Lax cyber security measures could cost UK infrastructure firms £17m

Government proposes tough fines to protect essential UK services from hackers

UK companies running essential services and critical infrastructure may face eye-watering fines if their systems' cyber security is found lacking.

Failure to implement effective cyber security measures could see organisations fined up to 17 million, or 4% of their global turnover, under a consultation launched by the Department for Digital, Culture, Media and Sport (DCMS), which is the same penalty facing firms who fail to protect people's personal data under the government's new Data Protection Bill.

The proposals come after the havoc wrought by May's WannaCry ransomware attack on critical targets like the NHS, which saw a swathe of its hospitals effectively grind to a halt as the ransomware shut out access to core IT systems.

DCMS has been deciding how to best implement the Network and Information Systems (NIS) directive due to come into effect in May 2018, in order to make Britain's essential infrastructure resilient against future cyber attacks.

"We want the UK to be the safest place in the world to live and be online, with our essential services and infrastructure prepared for the increasing risk of cyber attack and more resilient against other threats such as power failures and environmental hazards," explained Matt Hancock, minister for digital.

"The NIS Directive is an important part of this work and I encourage all public and private organisations in those sectors to take part in this consultation so together we can achieve this aim."

However, the fines will be used as a last resort and will not be applied to service operators who have put in appropriate cyber security defences but have still suffered a hack attack.

Under the proposals out for consultation, critical infrastructure organisations will need to develop a cyber security strategy and adopt policies that both understand and manage the potential cyber attack risks they could face.

This will require them to do more than just protect their IT systems, taking responsibility for ensuring staff are aware of the attacks they might face and how to monitor for signs of a breach and be ready to report them as they develop.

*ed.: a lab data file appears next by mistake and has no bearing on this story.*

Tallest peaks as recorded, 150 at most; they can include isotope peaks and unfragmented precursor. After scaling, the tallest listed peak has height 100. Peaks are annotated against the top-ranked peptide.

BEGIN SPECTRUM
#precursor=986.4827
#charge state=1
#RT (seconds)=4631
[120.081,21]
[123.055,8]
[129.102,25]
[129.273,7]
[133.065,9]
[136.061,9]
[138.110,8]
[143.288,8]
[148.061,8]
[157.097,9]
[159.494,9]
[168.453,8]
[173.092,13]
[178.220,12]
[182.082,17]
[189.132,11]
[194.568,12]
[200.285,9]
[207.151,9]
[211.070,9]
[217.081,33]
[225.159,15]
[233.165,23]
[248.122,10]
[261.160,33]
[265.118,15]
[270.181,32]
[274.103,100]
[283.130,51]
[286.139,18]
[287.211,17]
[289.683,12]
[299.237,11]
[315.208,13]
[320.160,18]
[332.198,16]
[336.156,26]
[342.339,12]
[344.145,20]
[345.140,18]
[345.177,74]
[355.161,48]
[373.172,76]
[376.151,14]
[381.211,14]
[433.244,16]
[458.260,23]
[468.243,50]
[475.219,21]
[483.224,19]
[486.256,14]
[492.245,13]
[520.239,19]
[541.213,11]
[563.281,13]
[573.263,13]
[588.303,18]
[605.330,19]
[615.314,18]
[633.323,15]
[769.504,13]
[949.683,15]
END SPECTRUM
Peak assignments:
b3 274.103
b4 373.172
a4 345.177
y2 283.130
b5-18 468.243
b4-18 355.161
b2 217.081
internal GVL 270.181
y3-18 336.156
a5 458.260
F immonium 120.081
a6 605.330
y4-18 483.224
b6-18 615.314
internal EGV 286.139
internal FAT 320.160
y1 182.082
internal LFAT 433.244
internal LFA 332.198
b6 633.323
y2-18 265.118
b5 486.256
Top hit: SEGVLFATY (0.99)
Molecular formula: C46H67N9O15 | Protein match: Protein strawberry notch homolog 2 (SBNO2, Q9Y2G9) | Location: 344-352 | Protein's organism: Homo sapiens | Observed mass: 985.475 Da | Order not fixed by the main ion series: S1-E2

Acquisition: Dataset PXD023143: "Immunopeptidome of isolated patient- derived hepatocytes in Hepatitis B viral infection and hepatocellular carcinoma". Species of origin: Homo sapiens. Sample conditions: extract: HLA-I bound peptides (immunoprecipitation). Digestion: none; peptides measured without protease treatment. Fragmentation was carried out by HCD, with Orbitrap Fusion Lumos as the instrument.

Cyber security experts have welcomed the government's proposal, believing it will prompt organisations to move away from systems that lack robust cyber security in the face of relentless hackers.

"This government proposal once again highlights the need for better security across the nation's most essential services," said Dan Sloshberg, cyber resilience expert at Mimecast.

"Studies consistently show that email is the number one attack method used to spread malware that holds critical services, such as energy and transport, to ransom. Despite this, many of these organisations still rely on outdated email security controls that were never designed to stop advanced attacks. It is vital organisations who manage critical services invest in a cyber resilience strategy that involves strong methods of protection, combined with a reliable archive and recovery strategy for data and operational systems, to get back on their feet if something does get through."

The proposed fines and the NIS all forms part of the UK government's 1.9 billion National Cyber Security Strategy, aimed at bolstering the UK's cyber defences and its cyber security industry in the face of significant cyber attacks that can cause economic and reputational damage, like WannaCry and the NotPetya malware spread.

Picture: Bigstock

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